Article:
I’m just compiling our family tree, what can go wrong?’ This session will discuss what ethics and morality mean, and what these have to do with genealogy. Ethical dilemmas in genealogy came to the forefront since law enforcement utilized information from GEDMatch to apprehend a suspected serial killer. These issues include exposing secrets and lies, and unexpected DNA results. Many people have to struggle through ethical dilemmas on their own, so attendees at this session will benefit from considering ethical issues with more empathy and sensitivity

Dr. Penny Walters lectures internationally in person and via webinars, and writes articles about a variety of genealogy topics. Penny is the author of 'Ethical Dilemmas in Genealogy,' and ‘The Psychology of Searching’ (Amazon)



30 - 30 April 2022 Bay Area Genealogical Society (WI) Annual Conference Virtual-Green Bay, Wisconsin

 BAGS Annual Conference. FREE! Online via Zoom  To register for any or all sessions send an email to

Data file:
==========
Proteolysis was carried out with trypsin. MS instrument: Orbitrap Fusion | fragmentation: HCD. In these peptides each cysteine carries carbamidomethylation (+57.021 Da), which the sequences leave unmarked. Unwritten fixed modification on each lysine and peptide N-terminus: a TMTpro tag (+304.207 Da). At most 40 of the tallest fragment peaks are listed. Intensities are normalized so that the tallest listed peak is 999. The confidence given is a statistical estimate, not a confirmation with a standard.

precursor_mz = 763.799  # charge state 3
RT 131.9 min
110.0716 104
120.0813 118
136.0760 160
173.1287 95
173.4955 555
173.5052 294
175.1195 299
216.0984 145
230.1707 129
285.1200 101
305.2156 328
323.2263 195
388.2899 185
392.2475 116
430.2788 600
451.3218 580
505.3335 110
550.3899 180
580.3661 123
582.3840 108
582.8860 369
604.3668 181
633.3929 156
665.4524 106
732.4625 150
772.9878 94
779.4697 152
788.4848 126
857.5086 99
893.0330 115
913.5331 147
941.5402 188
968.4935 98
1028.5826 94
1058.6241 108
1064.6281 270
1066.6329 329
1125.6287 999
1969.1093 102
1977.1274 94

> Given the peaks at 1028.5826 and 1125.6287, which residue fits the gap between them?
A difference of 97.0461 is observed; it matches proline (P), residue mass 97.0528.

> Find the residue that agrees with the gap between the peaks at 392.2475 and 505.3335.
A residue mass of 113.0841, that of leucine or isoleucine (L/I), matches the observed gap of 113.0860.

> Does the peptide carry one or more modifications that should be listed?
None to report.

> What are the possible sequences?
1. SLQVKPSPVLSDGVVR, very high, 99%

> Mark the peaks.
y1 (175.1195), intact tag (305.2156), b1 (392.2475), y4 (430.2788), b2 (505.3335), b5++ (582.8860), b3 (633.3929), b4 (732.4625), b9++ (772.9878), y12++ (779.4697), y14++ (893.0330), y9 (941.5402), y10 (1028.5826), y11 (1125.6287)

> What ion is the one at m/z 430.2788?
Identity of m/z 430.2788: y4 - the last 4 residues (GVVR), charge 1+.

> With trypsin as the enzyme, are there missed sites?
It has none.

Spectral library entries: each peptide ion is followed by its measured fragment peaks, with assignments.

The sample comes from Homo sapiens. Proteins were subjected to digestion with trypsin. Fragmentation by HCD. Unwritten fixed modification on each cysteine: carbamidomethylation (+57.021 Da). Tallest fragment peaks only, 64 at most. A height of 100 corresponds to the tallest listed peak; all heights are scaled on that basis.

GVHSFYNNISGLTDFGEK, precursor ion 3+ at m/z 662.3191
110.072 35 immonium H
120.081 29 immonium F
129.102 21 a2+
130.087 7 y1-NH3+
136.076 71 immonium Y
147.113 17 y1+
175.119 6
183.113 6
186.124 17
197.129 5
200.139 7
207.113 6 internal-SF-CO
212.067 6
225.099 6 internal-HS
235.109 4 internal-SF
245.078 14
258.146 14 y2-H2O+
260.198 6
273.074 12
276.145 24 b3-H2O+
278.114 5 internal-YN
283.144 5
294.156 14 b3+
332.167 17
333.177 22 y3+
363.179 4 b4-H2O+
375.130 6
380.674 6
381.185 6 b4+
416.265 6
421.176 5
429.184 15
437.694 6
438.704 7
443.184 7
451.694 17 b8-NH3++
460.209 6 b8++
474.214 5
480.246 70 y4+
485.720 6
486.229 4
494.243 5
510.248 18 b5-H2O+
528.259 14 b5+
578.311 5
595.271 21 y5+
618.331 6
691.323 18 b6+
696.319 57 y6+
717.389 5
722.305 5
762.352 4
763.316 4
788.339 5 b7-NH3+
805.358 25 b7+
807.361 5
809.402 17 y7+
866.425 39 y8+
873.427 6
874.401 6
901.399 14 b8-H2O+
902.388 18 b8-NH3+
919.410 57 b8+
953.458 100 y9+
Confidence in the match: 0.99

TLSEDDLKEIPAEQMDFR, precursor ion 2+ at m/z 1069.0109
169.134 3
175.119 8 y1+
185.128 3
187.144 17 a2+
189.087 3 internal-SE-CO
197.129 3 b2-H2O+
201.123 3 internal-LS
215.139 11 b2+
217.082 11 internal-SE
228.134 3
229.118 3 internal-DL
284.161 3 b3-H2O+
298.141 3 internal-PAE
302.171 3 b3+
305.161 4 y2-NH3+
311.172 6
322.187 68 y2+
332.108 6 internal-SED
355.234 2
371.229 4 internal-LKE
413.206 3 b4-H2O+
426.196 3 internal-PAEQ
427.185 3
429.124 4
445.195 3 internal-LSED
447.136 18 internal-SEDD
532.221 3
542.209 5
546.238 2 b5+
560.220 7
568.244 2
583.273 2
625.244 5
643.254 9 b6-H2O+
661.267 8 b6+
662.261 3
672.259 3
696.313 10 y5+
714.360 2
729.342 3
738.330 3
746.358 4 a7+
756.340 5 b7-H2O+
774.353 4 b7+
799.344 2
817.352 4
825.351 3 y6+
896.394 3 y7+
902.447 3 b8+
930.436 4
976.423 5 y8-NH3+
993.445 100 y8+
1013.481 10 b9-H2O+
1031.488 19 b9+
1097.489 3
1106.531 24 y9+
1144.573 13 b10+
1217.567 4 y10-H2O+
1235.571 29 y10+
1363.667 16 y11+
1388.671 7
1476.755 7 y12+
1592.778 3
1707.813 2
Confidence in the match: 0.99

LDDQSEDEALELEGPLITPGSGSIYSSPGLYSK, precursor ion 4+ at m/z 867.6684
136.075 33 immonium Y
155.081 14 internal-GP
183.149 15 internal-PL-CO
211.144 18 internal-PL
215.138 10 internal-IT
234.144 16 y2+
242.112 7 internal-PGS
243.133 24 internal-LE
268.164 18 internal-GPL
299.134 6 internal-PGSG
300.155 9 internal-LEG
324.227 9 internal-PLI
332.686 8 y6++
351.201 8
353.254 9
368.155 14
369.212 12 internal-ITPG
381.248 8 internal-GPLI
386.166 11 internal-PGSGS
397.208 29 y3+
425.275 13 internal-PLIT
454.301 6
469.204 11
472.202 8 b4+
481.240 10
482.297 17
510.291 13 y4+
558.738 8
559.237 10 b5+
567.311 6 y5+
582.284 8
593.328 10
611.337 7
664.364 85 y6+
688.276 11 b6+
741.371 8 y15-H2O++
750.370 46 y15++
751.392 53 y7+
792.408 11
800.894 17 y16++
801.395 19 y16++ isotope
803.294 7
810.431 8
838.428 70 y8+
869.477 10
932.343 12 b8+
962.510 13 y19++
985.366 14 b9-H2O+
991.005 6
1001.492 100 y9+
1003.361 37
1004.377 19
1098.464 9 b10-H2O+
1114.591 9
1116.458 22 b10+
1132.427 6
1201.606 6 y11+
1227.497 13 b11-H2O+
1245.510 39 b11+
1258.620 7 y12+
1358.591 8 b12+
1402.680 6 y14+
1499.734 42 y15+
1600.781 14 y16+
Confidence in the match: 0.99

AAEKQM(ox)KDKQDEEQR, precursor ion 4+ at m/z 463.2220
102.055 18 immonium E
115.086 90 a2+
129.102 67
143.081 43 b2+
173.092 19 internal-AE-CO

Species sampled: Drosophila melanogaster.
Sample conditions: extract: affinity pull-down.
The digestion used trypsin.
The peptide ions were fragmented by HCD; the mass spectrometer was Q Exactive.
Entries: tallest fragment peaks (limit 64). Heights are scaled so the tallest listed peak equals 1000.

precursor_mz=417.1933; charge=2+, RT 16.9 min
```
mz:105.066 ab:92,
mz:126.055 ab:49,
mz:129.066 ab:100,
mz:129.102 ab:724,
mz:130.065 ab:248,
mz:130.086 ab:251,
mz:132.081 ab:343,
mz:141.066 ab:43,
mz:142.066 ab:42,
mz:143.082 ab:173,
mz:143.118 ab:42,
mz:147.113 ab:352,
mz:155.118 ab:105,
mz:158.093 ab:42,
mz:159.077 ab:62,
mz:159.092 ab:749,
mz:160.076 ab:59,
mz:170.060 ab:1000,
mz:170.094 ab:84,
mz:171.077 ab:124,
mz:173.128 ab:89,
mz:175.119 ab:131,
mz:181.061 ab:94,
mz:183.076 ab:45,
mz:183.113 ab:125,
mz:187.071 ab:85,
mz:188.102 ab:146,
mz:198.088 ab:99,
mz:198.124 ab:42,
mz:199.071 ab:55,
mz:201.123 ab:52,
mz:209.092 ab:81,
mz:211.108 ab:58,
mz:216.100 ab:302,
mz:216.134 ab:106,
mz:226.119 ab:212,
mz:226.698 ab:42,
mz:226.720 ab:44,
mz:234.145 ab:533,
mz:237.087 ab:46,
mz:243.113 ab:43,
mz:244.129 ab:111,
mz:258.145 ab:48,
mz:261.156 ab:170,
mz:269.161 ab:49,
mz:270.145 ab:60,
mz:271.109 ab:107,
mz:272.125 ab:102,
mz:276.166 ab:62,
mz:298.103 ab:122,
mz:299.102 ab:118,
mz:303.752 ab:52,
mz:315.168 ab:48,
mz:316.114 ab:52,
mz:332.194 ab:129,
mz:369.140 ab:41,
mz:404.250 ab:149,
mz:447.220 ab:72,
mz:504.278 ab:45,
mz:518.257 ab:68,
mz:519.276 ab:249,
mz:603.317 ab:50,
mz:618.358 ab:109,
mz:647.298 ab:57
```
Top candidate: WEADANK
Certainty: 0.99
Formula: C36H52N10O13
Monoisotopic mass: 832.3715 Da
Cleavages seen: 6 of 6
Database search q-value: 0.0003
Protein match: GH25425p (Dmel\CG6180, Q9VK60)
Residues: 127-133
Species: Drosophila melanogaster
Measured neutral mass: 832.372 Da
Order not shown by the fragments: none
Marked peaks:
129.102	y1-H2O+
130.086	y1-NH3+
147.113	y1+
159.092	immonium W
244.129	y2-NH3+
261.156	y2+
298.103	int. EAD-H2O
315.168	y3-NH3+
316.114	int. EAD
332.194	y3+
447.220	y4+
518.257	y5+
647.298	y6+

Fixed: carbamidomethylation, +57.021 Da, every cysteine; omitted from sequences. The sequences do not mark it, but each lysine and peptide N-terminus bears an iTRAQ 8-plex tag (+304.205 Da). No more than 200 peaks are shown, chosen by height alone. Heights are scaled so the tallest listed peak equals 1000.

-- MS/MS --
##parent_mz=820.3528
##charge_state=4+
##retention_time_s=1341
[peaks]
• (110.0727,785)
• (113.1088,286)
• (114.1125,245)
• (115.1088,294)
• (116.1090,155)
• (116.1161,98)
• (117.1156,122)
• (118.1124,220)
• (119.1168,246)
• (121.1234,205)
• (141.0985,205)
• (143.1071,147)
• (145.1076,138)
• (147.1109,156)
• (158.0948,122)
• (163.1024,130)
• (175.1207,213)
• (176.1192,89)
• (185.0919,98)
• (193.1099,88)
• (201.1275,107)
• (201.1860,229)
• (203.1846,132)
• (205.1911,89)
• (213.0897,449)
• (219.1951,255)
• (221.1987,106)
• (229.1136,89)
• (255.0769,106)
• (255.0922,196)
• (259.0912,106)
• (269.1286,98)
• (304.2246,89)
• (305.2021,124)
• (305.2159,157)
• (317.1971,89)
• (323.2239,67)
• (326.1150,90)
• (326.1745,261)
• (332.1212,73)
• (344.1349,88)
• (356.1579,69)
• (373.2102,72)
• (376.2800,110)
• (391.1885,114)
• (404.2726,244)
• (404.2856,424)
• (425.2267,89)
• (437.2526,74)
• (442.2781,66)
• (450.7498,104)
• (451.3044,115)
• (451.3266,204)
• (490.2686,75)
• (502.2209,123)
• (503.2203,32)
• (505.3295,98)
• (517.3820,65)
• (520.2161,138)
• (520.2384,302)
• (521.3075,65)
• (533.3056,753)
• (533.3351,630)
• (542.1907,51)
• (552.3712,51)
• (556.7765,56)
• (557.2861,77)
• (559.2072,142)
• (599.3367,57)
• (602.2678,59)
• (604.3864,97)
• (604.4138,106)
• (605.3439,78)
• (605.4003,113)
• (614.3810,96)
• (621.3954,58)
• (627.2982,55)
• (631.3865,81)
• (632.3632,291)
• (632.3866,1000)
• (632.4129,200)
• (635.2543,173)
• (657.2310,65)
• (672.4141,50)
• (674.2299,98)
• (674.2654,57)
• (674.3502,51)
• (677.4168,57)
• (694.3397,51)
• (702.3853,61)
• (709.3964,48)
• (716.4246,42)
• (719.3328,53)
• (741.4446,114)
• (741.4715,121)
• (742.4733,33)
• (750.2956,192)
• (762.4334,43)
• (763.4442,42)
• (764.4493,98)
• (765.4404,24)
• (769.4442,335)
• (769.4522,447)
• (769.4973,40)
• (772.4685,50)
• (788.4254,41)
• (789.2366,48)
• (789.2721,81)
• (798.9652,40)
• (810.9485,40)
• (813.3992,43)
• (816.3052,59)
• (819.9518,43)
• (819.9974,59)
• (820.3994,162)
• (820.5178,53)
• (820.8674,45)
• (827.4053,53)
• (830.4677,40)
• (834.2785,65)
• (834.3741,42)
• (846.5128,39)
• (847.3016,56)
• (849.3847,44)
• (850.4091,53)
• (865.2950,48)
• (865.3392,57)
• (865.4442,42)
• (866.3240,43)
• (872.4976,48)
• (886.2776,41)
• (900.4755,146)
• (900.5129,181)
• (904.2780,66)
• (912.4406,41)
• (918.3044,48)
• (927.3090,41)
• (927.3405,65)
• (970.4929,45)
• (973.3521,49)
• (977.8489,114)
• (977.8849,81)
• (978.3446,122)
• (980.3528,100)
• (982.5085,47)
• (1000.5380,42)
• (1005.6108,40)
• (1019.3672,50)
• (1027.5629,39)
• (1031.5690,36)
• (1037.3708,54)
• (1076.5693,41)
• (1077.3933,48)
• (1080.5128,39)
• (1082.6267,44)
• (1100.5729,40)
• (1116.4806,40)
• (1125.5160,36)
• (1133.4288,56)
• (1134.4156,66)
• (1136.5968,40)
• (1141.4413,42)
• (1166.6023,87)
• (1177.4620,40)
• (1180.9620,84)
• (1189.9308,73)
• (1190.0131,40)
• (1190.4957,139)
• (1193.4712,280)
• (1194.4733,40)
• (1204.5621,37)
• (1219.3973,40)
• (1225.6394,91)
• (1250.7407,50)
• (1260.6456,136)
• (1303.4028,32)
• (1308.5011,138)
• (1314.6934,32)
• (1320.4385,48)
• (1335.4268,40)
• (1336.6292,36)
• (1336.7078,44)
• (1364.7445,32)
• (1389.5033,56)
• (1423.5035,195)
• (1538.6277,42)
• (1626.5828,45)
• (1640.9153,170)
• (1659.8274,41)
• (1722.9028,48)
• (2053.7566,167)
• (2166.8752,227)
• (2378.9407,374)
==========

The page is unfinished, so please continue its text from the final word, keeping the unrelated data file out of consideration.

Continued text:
BAGS is offering three webinars:9-10:30 a.m. CDT 
Jello Molds, Peacocks andTurtle Soup, History of Food & Genealogy by Gena Philbert-Ortega. My ancestors ate What? My ancestor ate what?! What our ancestors ate was very different from the food that we eat today. Learn more about how food history interacts with your family history including food availability, food during war time, and what our immigrant ancestors ate.
11-12 p.m
Americans took awhile to get familiar with how diseases were spread, what precautions could be taken to minimize exposure, and why vaccinations were so important. While the medical community promoted sanitation and healthy lifestyles and the US government got involved in encouraging the eradication of diseases, in 1849 and lasting about two years, Wisconsin was overtaken by a cholera epidemic that was quickly at pandemic level. Did your ancestor die of the disease? So many did that a lot of deaths escaped being recorded. Many statistics were disguised so that public panic would be minimized. Learn the facts surrounding the outbreak as well as the effect politics and economics had on how the pandemic was handled; it just might solve one of your family history dilemmas.